Hawaii is suing auto manufacturers Ford, Nissan and Toyota over air bags that can spew shrapnel when they deploy.
The complaint filed Wednesday says the manufacturers knew or should have known for more than a decade that air bags installed in their cars posed serious and sometimes fatal danger.
The automakers used air bags made by Japanese manufacturer Takata. At least 16 people have been killed worldwide and more than 180 have been injured because of the defect, which led to the largest automotive recall in U.S. history.
"They used it because it was cheaper," said Stephen Levins, executive director of Hawaii's Office of Consumer Protection. "It saved a few dollars for the car manufacturers to market this dangerous product to consumers here in Hawaii despite publicly available information that ammonium nitrate, this is a chemical principally used to propel rockets...was volatile and unpredictable."
Levins compared the air bags to a hand grenade in the front of a car.
Spokesmen from Ford, Nissan and Toyota declined to comment on the lawsuit filed late Wednesday.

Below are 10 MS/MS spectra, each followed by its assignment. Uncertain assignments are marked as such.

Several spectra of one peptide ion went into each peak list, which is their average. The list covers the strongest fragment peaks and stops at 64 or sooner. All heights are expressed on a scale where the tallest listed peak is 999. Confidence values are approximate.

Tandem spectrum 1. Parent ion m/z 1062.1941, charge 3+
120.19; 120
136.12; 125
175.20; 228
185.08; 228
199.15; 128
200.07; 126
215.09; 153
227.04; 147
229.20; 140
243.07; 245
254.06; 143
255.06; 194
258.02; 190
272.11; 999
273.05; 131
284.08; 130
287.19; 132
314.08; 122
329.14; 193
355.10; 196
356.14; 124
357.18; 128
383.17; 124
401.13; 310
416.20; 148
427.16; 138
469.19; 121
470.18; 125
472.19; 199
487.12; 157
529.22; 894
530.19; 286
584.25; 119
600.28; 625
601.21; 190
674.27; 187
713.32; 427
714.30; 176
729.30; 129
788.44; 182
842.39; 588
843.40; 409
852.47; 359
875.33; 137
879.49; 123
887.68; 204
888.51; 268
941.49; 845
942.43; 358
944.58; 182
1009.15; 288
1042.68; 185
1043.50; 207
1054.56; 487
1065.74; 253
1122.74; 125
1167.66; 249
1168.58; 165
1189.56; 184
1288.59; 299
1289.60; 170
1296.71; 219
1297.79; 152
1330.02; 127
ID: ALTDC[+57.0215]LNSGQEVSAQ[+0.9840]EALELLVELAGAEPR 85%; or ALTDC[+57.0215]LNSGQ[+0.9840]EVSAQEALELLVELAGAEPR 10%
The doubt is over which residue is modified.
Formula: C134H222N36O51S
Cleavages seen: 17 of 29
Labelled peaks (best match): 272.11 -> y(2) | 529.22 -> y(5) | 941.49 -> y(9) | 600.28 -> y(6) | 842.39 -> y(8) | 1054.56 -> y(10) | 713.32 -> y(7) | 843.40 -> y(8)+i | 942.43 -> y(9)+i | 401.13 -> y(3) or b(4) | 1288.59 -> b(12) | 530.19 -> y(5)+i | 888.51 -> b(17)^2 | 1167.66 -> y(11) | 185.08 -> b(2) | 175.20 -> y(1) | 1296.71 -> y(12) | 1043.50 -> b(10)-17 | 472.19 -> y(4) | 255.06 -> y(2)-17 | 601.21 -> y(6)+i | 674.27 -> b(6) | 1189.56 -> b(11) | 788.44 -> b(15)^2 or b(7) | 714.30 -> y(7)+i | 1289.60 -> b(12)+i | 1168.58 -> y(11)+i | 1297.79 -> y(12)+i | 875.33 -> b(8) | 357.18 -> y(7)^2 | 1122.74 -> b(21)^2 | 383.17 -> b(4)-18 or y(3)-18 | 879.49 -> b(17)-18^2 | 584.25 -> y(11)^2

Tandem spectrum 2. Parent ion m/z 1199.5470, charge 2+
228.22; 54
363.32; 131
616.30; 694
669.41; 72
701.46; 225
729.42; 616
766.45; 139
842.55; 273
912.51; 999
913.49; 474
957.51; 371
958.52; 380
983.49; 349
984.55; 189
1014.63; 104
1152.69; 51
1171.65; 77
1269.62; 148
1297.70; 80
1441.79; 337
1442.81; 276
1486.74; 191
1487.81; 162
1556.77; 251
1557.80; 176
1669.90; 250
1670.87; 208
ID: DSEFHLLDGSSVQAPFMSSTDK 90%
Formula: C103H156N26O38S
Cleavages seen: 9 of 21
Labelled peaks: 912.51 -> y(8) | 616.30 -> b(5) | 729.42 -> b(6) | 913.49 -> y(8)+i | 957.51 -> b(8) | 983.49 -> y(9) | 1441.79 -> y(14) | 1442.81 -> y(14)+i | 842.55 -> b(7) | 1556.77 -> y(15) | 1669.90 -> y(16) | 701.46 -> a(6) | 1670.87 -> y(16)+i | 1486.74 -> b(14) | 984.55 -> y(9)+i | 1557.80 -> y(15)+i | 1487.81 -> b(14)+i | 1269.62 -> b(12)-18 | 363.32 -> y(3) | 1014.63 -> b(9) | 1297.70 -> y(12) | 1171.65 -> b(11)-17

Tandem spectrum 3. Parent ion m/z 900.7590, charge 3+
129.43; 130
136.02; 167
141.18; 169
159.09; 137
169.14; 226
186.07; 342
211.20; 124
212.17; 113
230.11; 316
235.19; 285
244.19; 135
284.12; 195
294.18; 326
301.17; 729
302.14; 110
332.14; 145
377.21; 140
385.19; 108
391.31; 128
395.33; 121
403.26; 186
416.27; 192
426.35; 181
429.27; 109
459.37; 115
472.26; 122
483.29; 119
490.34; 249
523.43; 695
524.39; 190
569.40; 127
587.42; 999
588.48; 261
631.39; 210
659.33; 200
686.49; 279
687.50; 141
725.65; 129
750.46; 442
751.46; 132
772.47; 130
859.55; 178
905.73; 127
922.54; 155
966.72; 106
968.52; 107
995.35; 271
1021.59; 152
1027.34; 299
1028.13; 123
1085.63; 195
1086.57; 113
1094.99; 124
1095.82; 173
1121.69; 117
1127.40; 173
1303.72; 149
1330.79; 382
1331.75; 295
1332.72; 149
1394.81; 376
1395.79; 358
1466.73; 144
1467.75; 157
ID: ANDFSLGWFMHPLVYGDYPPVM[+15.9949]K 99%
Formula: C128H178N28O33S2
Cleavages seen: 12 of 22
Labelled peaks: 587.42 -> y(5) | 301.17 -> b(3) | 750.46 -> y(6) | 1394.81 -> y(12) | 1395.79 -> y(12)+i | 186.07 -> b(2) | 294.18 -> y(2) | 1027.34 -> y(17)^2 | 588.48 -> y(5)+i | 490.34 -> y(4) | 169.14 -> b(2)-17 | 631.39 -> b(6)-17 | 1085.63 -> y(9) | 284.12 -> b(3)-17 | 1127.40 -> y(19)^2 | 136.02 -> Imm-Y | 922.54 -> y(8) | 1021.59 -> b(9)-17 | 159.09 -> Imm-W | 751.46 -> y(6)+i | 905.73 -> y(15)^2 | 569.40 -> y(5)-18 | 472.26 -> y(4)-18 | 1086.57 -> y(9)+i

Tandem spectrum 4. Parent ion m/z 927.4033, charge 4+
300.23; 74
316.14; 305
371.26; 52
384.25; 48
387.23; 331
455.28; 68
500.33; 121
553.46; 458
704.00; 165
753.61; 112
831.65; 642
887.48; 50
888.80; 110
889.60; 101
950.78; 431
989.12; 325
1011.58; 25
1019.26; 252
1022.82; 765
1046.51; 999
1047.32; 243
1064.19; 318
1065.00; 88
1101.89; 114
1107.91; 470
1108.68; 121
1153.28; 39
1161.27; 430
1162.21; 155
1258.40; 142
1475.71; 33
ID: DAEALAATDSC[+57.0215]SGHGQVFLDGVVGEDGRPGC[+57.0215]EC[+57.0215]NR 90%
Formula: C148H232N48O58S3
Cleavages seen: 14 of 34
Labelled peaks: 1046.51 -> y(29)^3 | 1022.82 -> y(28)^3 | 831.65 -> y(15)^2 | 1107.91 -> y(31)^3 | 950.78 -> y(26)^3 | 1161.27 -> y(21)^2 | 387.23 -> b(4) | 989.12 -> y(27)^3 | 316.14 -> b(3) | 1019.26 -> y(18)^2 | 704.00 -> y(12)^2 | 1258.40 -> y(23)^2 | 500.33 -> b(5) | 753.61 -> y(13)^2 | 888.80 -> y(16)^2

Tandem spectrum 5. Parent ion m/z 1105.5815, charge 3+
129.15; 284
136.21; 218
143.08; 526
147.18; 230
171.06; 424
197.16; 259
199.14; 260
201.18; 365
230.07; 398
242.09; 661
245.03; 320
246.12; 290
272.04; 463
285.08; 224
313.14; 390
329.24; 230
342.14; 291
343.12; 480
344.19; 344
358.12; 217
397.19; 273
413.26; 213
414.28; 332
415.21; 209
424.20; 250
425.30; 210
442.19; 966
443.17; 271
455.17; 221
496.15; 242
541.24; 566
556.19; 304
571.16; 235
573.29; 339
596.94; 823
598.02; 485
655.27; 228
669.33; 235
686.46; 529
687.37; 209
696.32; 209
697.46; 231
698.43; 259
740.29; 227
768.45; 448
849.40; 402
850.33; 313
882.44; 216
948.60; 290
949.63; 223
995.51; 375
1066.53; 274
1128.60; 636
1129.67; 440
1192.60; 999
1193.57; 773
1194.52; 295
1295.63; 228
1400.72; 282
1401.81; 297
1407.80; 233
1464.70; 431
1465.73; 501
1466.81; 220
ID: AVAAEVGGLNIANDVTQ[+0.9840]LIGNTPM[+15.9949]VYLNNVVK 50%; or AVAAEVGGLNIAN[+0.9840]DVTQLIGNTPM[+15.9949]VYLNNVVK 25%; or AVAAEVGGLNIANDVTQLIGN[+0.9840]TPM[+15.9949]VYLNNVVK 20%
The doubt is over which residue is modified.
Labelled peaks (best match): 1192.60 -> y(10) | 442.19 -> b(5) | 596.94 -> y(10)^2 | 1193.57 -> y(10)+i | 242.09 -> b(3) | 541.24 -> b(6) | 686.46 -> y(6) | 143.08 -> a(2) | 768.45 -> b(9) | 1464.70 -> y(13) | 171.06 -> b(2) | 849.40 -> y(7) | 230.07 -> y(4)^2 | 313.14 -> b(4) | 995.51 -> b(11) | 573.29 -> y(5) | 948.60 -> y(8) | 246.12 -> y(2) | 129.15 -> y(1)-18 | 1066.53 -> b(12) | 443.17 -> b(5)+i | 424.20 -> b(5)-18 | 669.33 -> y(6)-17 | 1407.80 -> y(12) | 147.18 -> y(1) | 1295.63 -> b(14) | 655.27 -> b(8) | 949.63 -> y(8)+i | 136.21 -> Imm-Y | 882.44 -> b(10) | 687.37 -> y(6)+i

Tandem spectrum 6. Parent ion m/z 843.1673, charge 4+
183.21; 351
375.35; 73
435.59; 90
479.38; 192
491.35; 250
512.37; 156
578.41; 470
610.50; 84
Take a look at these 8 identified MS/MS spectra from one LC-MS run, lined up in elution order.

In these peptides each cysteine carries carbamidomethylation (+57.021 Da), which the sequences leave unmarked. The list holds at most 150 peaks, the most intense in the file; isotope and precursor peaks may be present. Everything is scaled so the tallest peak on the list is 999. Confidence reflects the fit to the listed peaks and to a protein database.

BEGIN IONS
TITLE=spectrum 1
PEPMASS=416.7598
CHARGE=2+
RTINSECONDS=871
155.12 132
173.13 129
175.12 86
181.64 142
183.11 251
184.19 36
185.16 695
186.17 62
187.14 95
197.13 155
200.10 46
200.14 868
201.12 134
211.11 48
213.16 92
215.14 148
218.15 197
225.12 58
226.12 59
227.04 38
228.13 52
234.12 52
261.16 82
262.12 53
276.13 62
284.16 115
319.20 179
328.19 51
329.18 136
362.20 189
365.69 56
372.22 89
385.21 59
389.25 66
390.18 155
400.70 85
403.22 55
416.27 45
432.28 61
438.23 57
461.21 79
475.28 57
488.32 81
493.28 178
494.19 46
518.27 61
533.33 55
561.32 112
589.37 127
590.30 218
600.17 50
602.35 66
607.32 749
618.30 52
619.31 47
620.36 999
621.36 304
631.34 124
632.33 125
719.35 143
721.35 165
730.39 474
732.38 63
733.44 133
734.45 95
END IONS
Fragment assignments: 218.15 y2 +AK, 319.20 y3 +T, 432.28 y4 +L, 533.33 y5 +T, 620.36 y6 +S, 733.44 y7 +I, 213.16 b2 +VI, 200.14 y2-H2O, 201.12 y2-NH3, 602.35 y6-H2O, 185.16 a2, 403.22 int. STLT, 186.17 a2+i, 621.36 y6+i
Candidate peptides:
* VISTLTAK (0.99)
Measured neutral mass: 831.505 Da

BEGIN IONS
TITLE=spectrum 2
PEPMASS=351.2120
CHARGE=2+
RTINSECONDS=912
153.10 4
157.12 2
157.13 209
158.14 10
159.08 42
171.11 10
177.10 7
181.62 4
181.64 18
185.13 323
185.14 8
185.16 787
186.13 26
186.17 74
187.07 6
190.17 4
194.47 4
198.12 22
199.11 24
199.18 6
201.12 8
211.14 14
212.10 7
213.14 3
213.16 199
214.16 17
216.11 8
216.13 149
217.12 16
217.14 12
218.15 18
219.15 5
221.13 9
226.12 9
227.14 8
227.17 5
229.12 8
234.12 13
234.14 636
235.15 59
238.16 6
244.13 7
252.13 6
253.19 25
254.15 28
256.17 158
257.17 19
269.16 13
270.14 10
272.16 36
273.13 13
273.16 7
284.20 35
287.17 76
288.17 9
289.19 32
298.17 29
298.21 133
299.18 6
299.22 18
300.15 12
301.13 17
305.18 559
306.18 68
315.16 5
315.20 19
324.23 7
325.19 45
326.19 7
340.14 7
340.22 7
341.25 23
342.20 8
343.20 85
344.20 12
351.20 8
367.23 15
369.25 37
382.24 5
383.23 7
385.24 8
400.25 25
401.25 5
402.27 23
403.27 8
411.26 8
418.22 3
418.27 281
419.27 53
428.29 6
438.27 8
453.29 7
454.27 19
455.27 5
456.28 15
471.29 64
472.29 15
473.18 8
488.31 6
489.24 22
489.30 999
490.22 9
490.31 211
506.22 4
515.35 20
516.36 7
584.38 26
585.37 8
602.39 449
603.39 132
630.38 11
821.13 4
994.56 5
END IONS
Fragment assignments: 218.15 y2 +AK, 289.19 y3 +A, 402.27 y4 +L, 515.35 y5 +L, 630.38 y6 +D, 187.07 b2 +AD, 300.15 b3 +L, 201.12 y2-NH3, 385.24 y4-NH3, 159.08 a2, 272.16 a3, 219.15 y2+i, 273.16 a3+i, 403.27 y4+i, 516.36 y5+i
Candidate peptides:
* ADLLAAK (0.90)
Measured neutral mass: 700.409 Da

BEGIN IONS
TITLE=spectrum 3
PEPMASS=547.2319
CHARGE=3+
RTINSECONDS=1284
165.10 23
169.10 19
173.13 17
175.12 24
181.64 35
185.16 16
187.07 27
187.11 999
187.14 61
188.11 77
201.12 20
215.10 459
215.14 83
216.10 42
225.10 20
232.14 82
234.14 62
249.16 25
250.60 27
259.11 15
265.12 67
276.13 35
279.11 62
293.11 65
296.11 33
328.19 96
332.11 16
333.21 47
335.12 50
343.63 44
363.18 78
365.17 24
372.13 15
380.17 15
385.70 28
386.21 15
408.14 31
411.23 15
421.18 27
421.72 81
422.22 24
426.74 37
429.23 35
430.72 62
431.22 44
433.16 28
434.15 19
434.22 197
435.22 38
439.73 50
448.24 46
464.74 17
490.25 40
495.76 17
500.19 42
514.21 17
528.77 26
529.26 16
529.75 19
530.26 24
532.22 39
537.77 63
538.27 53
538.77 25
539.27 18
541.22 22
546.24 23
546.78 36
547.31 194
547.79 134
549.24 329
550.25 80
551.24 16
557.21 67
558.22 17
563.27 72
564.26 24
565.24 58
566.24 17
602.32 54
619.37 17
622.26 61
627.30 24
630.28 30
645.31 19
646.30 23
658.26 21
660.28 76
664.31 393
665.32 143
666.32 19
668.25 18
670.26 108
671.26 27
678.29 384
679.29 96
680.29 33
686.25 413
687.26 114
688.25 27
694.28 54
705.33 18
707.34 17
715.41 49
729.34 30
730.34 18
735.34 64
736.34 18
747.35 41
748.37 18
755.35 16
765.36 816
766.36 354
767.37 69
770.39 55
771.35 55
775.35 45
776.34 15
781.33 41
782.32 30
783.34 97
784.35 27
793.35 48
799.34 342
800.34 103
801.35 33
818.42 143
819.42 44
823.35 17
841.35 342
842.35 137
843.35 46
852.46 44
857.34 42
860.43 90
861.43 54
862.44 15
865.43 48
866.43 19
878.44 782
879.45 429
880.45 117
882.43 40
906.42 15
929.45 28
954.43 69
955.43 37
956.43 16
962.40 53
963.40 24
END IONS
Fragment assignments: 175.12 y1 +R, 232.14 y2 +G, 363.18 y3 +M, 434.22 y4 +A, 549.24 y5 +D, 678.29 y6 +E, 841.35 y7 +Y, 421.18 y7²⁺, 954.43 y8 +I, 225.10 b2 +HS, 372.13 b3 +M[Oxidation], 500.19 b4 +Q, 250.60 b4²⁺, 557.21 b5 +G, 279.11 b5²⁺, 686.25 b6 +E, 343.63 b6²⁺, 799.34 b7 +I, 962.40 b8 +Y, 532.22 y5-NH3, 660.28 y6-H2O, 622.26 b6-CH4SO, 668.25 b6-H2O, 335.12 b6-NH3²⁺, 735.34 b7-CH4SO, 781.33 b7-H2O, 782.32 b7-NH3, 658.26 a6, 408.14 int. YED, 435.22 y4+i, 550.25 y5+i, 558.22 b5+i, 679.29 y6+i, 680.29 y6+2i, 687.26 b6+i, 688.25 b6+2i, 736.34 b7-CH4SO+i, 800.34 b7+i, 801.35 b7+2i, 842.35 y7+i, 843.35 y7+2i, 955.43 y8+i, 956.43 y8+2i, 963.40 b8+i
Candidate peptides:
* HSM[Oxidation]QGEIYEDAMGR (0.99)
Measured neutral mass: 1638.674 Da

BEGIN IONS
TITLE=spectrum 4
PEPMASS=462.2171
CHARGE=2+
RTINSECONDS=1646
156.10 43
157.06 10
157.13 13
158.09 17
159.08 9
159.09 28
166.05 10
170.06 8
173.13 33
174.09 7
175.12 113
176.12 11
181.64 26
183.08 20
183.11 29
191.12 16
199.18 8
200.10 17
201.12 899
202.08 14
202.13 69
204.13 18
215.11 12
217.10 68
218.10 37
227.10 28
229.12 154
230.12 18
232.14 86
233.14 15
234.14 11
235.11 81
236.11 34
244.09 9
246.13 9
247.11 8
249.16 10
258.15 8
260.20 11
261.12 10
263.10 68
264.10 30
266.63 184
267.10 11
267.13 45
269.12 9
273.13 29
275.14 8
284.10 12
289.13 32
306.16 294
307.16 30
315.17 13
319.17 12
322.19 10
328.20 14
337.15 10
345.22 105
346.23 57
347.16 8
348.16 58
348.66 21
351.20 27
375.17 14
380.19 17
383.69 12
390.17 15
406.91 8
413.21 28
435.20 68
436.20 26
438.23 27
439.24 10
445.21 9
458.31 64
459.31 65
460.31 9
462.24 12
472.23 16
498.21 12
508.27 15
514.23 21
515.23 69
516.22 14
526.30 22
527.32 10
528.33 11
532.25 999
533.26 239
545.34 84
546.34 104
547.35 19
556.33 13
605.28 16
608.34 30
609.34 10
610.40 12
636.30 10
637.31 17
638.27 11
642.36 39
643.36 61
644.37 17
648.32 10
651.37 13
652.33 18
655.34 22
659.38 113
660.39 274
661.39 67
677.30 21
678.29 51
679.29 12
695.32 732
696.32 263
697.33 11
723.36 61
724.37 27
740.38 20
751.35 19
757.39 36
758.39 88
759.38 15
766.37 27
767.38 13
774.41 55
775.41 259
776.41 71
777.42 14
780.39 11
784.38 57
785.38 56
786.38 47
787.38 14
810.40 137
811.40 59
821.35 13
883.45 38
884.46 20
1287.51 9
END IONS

Hawaii residents are particularly vulnerable to defective air bags because the state's humid climate and temperature changes can accelerate chemical breakdown, making the air bags more likely to explode, Levins said.
However, many car owners are unable to replace the air bags immediately because the dealers don't have enough parts.
The lawsuit seeks damages of $10,000 per violation. It's unclear exactly how many Ford, Nissan and Toyota vehicles in Hawaii contain the air bags, but Levins estimates more than 30,000.
Hawaii was the first state to sue Takata and Honda over defective air bags last year. That case is ongoing, despite an effort by Takata to have it dismissed, Levins said.
New Mexico sued Takata and a long list of automakers in January.